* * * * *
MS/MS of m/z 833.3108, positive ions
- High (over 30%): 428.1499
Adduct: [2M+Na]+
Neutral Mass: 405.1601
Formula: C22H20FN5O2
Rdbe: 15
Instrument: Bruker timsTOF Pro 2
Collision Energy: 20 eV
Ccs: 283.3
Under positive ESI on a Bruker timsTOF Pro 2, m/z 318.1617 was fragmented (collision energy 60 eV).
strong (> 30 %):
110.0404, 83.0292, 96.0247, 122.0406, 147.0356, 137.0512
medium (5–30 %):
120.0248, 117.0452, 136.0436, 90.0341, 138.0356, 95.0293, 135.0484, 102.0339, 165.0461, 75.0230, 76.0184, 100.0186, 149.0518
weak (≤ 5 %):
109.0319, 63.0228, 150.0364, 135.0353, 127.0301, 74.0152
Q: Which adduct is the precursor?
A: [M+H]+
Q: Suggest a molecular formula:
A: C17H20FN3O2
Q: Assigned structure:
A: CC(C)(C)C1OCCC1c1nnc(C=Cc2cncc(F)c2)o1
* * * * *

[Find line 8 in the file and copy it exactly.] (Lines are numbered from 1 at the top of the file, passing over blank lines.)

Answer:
Collision Energy: 20 eV